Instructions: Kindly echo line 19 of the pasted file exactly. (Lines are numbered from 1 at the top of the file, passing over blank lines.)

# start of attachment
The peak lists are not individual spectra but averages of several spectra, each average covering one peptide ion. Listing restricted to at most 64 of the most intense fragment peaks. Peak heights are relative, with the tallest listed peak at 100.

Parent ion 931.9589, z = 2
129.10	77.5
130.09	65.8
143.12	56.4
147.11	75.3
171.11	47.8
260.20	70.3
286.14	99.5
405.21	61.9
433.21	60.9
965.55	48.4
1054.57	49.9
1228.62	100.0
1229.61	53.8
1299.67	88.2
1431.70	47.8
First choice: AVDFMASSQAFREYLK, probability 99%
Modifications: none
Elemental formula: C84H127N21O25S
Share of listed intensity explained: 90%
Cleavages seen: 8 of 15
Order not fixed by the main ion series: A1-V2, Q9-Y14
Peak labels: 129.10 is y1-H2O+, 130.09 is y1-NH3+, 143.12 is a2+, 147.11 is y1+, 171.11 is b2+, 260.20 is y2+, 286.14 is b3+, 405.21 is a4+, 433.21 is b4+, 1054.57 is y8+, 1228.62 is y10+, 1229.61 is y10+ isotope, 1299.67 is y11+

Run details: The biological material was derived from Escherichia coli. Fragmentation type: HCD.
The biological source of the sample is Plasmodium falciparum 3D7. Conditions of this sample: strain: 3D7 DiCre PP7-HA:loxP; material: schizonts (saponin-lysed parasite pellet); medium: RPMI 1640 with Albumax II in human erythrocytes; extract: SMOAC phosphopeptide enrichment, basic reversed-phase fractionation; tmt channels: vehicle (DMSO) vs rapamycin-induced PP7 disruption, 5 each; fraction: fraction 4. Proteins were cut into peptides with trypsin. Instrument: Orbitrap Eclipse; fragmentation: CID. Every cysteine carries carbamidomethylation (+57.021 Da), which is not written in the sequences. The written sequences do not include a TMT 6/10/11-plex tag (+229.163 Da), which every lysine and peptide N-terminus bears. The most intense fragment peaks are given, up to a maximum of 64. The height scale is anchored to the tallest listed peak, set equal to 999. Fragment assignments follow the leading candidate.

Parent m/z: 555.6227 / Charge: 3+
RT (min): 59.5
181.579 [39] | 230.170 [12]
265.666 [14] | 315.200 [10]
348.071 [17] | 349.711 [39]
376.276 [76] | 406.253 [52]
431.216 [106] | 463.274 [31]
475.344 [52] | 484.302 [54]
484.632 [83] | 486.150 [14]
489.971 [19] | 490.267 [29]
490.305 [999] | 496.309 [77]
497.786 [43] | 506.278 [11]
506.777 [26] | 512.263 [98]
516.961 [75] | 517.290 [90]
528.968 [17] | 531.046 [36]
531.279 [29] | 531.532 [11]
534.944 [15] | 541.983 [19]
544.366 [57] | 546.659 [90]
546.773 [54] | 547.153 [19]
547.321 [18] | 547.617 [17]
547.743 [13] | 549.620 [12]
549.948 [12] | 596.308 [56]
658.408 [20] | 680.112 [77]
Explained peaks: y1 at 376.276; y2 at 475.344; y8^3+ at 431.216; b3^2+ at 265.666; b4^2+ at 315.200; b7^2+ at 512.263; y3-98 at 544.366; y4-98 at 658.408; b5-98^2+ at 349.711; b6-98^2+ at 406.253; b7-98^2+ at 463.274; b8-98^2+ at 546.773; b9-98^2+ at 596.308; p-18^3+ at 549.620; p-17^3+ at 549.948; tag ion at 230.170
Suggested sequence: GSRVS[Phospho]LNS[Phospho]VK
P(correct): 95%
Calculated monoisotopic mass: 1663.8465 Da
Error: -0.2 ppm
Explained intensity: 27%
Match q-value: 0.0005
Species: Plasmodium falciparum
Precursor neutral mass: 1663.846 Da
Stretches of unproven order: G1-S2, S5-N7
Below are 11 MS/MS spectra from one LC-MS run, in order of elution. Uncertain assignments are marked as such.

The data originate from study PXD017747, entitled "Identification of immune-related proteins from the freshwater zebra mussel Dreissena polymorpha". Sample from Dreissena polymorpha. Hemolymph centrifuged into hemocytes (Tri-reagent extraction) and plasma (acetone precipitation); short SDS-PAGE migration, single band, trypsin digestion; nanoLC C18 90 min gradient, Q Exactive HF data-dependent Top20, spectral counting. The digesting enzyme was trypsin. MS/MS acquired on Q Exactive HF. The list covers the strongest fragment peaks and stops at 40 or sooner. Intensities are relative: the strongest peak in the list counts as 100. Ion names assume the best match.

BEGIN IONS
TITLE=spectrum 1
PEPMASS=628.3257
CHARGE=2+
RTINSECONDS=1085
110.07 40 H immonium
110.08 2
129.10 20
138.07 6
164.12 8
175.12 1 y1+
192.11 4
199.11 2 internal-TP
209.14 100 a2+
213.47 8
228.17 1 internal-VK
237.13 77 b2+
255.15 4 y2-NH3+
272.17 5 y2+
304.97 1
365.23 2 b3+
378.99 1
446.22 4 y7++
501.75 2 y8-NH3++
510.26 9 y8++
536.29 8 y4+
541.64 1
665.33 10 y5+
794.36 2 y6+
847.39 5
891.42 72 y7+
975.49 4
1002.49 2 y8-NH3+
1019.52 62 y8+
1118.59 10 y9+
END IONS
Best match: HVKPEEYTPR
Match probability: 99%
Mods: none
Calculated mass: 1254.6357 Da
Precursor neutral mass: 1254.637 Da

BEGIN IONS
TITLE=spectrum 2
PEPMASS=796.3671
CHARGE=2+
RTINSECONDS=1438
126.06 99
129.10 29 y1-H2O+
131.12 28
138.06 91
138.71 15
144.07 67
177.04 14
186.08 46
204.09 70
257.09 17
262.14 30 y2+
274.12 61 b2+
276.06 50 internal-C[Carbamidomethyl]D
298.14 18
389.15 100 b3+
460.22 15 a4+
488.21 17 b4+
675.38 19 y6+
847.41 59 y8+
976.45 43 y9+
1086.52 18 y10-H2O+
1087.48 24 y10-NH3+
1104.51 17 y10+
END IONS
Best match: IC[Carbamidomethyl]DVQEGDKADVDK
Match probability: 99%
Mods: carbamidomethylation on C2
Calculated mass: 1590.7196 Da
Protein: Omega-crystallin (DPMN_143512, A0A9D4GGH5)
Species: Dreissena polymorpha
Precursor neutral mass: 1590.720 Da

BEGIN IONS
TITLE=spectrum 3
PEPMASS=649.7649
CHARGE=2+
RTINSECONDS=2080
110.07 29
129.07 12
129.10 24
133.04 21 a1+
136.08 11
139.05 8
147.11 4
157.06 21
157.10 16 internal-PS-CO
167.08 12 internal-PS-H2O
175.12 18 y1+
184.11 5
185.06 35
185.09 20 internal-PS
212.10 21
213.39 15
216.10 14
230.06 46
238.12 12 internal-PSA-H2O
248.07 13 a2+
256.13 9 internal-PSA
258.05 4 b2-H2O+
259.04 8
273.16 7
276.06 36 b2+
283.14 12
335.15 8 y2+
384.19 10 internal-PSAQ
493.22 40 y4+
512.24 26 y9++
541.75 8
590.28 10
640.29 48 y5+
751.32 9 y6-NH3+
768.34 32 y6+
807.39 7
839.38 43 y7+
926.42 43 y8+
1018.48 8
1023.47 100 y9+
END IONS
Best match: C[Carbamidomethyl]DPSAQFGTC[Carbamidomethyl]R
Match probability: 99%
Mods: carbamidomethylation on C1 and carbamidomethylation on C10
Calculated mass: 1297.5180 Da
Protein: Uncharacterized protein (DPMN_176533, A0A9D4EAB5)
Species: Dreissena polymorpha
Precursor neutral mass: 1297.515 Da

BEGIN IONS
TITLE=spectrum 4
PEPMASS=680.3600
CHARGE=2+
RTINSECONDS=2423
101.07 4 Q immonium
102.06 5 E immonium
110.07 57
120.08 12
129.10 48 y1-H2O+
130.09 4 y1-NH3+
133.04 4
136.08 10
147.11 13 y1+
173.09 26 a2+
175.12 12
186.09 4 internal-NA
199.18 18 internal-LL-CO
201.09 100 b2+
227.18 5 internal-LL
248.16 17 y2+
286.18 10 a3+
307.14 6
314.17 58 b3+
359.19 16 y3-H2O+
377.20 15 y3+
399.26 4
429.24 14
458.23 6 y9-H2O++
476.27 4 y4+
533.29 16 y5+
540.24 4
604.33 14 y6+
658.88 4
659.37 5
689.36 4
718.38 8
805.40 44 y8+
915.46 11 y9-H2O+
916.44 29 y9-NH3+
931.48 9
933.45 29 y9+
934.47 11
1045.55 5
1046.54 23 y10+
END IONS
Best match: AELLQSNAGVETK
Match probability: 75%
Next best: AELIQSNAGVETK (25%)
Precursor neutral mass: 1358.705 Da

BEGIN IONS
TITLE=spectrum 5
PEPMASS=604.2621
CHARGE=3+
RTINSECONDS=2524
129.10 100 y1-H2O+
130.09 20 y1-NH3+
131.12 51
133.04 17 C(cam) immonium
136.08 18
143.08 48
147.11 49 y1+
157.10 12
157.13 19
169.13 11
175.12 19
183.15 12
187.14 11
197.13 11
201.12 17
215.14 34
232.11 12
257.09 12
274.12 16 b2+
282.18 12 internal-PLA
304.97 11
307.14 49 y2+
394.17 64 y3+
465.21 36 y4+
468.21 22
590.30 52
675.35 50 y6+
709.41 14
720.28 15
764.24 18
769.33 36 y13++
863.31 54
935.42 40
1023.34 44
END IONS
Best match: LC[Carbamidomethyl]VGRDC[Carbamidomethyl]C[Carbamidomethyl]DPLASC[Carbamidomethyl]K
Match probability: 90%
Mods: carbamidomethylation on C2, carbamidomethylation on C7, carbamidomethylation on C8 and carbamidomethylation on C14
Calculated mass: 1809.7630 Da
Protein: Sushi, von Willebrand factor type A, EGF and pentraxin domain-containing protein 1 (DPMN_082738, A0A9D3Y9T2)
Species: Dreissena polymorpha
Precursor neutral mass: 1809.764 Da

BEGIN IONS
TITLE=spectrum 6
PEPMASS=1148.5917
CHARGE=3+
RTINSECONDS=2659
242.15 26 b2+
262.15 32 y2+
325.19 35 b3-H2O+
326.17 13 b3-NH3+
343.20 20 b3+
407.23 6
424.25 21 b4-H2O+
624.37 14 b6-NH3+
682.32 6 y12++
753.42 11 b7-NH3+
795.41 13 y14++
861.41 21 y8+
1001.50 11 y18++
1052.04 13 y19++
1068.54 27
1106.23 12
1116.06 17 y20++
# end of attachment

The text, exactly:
Modifications: none